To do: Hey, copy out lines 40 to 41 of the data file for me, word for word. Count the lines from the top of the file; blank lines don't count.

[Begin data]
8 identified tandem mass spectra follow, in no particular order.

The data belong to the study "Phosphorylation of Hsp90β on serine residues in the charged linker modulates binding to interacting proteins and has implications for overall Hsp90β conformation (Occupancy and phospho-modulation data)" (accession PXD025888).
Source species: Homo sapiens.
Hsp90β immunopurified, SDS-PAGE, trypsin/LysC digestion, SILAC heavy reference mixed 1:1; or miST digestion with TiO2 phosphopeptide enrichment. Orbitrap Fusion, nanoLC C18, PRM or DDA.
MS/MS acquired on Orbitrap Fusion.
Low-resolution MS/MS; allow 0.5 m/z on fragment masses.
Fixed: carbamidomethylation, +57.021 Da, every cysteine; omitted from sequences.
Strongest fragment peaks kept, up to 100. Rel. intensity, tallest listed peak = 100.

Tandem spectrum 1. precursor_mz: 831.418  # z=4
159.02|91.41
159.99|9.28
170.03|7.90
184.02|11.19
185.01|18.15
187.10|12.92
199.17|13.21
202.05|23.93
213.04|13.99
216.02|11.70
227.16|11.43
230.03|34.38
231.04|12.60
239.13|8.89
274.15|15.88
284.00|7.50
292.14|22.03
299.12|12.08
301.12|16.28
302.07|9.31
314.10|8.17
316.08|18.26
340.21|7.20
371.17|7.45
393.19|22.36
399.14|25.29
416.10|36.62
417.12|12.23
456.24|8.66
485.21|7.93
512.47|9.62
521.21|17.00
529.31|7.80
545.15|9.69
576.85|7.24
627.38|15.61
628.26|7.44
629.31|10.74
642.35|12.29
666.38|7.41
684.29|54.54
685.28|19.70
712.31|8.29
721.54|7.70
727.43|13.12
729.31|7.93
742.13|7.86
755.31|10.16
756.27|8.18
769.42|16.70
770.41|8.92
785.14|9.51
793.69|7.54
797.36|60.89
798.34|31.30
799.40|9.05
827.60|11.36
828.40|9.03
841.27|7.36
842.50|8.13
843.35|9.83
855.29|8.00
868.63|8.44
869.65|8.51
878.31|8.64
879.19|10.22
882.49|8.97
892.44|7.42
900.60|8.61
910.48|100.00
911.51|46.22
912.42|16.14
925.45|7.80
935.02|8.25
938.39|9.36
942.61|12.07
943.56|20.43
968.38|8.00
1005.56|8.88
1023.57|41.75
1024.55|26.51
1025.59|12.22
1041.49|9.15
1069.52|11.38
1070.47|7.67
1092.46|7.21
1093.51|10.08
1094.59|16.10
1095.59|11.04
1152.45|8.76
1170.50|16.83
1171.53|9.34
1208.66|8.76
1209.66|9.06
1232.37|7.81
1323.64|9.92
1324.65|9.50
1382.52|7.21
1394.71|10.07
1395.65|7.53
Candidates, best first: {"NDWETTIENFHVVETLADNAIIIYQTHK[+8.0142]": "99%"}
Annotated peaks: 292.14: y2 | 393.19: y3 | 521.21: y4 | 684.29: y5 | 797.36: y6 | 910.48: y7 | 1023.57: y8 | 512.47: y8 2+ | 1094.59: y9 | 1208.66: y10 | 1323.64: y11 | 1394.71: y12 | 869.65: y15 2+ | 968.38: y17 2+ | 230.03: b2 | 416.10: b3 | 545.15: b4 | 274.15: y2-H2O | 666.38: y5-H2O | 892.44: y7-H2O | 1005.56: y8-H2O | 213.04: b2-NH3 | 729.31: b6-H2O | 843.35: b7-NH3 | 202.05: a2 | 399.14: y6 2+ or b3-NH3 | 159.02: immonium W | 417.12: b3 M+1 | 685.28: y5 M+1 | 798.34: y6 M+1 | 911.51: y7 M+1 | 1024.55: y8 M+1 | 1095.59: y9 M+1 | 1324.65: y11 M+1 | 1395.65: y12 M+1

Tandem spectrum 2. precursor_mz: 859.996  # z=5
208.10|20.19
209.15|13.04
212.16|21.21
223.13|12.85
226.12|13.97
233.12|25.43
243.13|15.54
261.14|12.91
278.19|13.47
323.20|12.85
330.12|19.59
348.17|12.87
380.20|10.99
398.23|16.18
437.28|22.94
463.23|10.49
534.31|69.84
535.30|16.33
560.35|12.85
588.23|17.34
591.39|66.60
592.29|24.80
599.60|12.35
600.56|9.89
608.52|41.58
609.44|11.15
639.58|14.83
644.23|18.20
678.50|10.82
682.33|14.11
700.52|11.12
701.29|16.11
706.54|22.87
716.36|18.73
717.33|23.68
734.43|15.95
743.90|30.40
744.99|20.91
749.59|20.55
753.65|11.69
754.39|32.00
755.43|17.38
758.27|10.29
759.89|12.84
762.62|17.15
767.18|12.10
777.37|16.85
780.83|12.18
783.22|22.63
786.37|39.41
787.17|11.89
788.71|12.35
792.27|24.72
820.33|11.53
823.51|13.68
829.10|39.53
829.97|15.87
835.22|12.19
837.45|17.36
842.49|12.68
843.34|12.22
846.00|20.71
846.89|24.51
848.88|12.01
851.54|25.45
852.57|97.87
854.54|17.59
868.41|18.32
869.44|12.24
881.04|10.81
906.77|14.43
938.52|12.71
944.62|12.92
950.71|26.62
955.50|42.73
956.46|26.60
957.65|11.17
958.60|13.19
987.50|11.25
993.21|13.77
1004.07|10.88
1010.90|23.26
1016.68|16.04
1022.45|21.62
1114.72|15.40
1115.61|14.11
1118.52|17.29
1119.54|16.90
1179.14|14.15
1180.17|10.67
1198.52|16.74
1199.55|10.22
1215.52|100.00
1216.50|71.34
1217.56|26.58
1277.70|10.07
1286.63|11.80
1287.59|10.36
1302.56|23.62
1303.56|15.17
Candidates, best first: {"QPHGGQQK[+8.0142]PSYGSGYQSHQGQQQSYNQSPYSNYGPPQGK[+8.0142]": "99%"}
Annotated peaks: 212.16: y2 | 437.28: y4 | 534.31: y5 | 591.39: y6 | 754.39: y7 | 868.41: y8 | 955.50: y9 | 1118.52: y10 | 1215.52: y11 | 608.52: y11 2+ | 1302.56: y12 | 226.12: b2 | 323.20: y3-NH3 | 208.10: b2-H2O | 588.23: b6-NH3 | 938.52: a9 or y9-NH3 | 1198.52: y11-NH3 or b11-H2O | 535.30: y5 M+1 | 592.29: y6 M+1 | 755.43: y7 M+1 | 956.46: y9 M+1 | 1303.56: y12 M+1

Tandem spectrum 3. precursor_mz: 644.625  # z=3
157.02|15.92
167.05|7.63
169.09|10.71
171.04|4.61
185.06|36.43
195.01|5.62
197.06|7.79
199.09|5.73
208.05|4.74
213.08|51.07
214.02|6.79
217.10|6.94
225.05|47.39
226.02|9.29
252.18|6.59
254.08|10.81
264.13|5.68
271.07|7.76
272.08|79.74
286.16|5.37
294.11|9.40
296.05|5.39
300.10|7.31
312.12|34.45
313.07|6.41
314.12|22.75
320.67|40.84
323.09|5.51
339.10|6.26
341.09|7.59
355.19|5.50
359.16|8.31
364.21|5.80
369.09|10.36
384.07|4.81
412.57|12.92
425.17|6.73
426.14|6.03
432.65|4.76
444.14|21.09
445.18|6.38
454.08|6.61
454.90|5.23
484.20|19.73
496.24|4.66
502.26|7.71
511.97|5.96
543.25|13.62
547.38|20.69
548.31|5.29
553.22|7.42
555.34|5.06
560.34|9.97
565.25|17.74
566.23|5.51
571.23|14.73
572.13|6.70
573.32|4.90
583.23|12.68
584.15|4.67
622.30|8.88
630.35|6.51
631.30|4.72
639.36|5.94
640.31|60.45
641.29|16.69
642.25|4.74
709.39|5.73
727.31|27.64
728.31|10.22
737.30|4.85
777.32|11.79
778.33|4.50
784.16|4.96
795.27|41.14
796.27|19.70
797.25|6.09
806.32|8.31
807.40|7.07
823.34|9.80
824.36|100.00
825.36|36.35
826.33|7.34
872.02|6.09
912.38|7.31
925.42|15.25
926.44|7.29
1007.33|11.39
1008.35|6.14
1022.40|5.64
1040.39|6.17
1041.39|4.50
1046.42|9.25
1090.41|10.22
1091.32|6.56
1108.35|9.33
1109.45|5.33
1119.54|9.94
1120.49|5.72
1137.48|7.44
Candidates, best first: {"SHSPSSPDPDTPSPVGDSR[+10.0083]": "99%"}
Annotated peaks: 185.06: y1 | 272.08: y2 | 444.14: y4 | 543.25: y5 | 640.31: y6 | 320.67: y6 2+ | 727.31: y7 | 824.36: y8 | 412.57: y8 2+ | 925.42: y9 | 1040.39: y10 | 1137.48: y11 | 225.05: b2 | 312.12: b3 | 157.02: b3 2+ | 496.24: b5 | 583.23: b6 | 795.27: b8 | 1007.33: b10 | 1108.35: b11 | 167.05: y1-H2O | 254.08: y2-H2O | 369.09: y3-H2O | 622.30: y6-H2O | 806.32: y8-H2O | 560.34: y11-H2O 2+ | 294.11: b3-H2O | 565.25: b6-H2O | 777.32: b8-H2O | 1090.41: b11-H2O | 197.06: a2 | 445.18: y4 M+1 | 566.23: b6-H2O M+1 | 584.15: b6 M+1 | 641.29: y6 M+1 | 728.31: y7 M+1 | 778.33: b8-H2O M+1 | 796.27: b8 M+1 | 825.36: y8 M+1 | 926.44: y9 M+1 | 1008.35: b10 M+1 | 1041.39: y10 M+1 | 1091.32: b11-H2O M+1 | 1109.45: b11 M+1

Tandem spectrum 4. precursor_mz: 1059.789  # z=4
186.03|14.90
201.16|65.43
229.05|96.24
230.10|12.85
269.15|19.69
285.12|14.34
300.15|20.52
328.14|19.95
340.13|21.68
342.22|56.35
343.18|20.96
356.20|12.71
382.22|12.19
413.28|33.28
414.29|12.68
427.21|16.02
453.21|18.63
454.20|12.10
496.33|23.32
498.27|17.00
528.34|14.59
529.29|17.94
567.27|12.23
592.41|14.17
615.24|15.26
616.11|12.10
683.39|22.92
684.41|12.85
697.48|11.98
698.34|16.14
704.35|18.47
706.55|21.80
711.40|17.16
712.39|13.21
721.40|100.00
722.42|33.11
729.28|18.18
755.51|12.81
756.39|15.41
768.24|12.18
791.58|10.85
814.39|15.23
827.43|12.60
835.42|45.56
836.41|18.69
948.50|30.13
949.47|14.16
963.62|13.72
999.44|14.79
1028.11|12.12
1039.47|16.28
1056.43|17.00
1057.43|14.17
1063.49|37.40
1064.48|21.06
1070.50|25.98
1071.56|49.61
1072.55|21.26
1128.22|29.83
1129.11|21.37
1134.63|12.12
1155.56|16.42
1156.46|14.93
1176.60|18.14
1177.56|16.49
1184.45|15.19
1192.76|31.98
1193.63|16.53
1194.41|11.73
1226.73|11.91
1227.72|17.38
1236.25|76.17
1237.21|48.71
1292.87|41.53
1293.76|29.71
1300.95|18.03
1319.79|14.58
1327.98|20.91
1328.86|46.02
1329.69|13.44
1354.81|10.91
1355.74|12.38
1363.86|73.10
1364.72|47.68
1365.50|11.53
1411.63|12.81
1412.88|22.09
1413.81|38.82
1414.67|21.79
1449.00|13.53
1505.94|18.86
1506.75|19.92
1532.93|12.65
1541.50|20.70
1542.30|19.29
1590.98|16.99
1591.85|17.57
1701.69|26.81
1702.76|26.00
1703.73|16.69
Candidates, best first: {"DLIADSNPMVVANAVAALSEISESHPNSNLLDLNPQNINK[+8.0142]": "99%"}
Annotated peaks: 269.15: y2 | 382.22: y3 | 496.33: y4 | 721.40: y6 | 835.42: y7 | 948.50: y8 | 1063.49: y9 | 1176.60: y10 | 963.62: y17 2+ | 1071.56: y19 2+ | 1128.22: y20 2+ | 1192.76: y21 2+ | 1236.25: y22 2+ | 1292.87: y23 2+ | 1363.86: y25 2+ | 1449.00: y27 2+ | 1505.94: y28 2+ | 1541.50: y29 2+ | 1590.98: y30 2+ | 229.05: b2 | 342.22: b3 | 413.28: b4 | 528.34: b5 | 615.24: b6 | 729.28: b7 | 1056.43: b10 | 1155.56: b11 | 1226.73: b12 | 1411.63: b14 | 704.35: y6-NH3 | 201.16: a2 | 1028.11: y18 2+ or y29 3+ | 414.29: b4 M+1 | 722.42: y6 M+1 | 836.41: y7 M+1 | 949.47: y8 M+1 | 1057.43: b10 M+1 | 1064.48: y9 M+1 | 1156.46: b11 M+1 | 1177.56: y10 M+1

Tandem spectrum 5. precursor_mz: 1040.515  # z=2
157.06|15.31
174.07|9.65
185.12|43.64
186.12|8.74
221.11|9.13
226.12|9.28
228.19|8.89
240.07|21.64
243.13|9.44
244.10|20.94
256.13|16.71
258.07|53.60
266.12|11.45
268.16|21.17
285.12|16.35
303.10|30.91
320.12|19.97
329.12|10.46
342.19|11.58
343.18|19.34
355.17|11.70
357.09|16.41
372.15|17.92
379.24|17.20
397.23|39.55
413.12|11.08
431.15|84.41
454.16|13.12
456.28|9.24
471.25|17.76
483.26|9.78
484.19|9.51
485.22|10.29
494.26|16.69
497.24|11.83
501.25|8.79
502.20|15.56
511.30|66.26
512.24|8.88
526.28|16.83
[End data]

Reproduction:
512.47|9.62
521.21|17.00